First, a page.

So there you have it. Our little tiny present that you could take with you before you start sending text messages. And on that note we shall leave you with the music video of The Sky (Algiers) because it pretty much summed up the highlights of 2010 for us (and because our bassplayer made the video herself and wanted to show off)

Here’s wishing all of you a very Happy New Year, good health, peace and joy for the new year to come.

With everlasting love


Starfish Stories has a new band member

Starfish Stories :: The Band is now a trio.

If you’ve heard our latest album, or read the credits or the bio for SoundOut, you would know Adrian and I had help from this lady. Who has a unique spelling for her name: I-Ling (pronounced ‘Ee Ling’, and not ‘Eye Ling’).

The other day, Adrian asked how I got to know I-Ling. I wish it was because I-Ling came upon our music by chance, was so moved by it, and decided she had to be a part of it. Reality was more mundane.

I-Ling and I met in mid 2009, when we were both speaking at an event as part of our respective work. She worked for National Arts Council then. We chatted after the session. I was curious to learn more about how NAC worked, its programmes and the funding. In her talk, I-Ling mentioned Noise Singapore. I jokingly complained that the cut-off age for participating in Noise Singapore was too low (in that, given my age I didn’t qualify, heh).

As we talked, we discovered a shared interest in creating music. She sings (and if I-Ling is willing, she should share what she used to do before she joined NAC) and was interested in knowing more about DIY recording. I told her how we do things at Starfish Stories. The basic equipment needed. We ended our conversation with a promise to keep in touch. I-Ling said she would seriously give the DIY recording stuff a try. I hoped she would also email her vocal tracks for a remix.

Ah, the “Keep In Touch” is an oft-abused term and given much lip-service than actual practice (I’m guilty of that too). BUT luckily in this case, we did keep our conversation going. On the rare occasions that we bumped into each other on Gmail chat, we would exchange pleasantries. I’d tell her about ccMixter. And I’d cajole her to record her stuff. Would send her some tracks and ask if she would feel inspired to do something.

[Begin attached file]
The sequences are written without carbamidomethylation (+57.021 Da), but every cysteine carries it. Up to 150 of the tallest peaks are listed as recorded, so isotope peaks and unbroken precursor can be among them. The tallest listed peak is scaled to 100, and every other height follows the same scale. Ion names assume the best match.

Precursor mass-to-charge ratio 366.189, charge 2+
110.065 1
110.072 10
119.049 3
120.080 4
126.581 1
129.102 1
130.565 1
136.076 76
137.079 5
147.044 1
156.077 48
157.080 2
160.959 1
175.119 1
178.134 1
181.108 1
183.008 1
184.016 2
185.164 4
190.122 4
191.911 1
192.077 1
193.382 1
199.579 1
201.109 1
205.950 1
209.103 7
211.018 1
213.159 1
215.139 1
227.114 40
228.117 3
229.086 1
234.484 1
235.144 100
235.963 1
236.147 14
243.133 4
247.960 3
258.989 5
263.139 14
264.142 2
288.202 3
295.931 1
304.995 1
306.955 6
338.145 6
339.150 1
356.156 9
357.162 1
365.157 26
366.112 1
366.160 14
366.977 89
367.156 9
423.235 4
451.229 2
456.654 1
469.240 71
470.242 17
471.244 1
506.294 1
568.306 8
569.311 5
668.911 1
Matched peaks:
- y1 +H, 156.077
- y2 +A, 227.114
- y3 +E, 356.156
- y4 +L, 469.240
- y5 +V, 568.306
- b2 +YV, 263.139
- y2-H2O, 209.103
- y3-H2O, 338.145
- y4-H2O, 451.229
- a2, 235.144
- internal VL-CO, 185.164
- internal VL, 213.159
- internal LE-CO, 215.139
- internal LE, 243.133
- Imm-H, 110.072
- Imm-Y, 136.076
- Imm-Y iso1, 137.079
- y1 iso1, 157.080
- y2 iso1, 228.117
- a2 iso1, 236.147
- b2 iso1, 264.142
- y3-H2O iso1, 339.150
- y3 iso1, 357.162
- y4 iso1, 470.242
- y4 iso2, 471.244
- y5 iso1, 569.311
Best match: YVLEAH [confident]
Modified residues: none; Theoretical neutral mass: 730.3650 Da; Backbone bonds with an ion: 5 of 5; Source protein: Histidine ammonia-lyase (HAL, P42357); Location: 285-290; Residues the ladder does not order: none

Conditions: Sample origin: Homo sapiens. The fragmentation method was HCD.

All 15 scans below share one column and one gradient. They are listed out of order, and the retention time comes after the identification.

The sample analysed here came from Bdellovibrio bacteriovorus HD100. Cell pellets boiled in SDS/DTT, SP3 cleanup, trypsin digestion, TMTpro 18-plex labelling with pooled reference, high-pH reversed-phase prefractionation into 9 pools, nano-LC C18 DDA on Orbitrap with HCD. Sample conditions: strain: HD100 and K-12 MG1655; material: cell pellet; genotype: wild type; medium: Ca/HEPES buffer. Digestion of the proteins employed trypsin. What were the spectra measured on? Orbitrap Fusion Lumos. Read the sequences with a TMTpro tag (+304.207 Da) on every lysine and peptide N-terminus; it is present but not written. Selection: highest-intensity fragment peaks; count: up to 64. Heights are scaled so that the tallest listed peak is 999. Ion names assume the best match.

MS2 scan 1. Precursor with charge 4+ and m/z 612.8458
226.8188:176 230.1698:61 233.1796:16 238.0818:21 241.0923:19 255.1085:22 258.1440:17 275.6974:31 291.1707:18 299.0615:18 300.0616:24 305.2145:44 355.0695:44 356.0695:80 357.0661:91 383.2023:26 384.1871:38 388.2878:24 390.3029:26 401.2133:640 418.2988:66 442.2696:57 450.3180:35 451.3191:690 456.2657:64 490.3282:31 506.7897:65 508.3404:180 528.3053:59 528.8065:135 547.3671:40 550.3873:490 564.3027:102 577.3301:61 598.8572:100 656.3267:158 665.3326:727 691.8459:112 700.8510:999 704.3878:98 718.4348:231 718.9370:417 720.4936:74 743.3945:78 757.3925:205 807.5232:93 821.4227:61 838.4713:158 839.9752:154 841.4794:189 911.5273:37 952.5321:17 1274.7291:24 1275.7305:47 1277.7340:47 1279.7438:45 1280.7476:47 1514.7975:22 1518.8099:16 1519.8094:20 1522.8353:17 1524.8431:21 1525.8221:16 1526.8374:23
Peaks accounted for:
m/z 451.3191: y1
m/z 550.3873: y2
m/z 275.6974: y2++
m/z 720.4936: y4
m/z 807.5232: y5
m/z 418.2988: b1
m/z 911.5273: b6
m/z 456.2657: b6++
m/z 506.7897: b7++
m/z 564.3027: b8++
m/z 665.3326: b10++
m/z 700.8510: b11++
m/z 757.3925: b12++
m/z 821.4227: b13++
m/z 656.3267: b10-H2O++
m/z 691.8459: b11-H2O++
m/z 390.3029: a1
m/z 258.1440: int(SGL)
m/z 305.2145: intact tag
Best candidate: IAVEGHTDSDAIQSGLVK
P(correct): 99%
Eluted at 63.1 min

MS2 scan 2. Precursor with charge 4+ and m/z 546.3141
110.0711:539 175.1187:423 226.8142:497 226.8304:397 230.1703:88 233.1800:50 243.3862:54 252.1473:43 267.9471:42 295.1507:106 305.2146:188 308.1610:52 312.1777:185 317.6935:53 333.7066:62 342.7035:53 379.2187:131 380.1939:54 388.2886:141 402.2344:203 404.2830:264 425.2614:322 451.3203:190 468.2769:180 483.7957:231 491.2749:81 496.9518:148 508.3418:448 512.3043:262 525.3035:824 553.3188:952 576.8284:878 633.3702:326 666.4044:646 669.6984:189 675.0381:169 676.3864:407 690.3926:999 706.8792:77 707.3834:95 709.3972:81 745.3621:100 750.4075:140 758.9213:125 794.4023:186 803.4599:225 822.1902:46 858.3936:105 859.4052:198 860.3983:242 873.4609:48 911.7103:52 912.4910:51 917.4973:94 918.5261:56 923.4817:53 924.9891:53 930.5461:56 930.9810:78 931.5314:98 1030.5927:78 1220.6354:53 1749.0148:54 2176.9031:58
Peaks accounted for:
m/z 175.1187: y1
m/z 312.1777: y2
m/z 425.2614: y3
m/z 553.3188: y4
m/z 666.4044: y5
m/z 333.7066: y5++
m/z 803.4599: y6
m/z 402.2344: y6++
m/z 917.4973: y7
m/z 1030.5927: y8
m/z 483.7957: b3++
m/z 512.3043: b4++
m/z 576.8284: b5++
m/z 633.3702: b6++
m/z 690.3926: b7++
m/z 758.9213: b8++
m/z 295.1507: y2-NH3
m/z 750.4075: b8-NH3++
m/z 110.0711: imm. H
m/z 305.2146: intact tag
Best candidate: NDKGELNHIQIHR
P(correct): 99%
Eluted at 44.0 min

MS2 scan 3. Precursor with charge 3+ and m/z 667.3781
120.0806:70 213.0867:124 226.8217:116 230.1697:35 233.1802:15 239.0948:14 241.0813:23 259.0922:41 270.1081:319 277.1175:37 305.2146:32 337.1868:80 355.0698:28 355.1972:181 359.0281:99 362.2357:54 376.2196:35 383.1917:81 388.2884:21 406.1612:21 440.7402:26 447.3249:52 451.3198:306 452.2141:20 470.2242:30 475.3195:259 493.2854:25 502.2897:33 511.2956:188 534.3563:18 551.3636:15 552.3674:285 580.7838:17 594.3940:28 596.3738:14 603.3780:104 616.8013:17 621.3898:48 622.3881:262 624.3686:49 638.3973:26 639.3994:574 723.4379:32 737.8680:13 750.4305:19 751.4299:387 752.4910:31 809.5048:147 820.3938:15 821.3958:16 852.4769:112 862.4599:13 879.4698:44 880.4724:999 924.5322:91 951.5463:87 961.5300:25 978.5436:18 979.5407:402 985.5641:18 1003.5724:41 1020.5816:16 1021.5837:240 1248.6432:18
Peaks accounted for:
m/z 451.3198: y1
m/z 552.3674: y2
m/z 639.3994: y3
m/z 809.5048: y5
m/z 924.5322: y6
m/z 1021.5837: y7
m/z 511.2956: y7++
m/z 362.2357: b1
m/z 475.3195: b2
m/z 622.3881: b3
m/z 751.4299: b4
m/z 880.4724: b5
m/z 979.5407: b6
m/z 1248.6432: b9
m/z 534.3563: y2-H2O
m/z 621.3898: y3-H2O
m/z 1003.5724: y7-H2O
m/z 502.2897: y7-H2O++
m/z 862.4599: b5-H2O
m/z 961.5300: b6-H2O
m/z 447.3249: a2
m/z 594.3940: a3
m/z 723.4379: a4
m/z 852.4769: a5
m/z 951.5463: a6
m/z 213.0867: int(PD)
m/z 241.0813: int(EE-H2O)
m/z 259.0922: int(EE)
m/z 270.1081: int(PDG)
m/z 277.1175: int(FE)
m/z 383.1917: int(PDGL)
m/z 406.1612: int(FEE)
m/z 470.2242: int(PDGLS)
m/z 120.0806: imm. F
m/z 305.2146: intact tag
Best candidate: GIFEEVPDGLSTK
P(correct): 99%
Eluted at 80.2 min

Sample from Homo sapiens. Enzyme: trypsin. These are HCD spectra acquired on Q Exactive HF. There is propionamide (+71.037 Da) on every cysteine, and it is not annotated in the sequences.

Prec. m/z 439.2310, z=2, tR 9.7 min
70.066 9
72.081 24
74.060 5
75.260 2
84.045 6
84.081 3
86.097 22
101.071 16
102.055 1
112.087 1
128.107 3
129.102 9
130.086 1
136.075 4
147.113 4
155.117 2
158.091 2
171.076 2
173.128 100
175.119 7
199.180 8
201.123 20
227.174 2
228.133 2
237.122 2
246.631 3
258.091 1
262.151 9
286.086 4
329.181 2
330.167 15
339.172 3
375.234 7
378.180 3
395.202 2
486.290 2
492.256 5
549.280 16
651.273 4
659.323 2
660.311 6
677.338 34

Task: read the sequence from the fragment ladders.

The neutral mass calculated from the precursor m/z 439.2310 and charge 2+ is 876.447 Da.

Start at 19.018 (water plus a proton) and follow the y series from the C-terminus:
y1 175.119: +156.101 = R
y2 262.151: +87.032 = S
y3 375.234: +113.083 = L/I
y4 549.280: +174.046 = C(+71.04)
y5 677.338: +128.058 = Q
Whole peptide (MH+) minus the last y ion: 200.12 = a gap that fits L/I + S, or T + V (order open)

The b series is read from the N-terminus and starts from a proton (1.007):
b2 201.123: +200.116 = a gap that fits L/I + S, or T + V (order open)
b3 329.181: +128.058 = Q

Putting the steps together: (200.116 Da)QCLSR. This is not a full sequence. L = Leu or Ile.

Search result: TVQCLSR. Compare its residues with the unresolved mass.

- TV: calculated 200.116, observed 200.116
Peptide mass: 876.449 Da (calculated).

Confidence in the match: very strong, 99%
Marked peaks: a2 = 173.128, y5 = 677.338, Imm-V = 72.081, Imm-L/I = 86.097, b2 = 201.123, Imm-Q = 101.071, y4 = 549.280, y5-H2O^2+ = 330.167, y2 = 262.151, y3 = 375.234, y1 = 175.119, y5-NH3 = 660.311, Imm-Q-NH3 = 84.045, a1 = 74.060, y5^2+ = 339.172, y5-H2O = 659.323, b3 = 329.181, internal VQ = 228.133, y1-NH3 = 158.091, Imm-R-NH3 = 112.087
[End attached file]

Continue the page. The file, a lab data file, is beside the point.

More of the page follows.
She eventually did a recording, which I remixed and decided to include as part of the 3rd Starfish Stories digital album.

[Incidentally, I-Ling also posted her vocal stems to ccMixter too (under her own profile). I remember telling her, in jest, that I was jealous how her very first stem had more remixes than what I had in two years, heh.]

While I-Ling serendipitously became involved with Starfish Stories with “Good-night Not Good-bye”, it wasn’t until the SoundOut album that she wrote original lyrics and recorded vocals for the band.

A few weeks before the end of 2010, we informally sealed our partnership over pizza. And exchanges of gifts of dried mangoes, jasmine flower tea and Lunarin CDs that aren’t shown in the picture.
An Exchange

After our makan session, I also made another ‘gift’. That’s a story for another time.
Pass it On

I stress the word ‘informal’, ‘cos I sort of just said to Adrian, “So, I-Ling will be our vocalist, ok?” and Adrian said something like “Yah, finally we have a better looking band member”. 🙂

So now Starfish Stories :: The Band comprise of a Biologist, a Librarian, and a… Officer Worker (yo, I-Ling please come up with a better label than that lah!)

All three of us are married. We’re in our 30s (I don’t know I-Ling’s exact age but for Adrian and I, we’re more than tilting towards 40).

We have our day jobs.

We’ll continue to be a band that doesn’t perform ‘live’, who doesn’t meet to jam.

We cherish the music that we create, for sure.

But we’re friends first, and the music really is an outcome of the camaraderie.

Cheers to a new year.

~ Ivan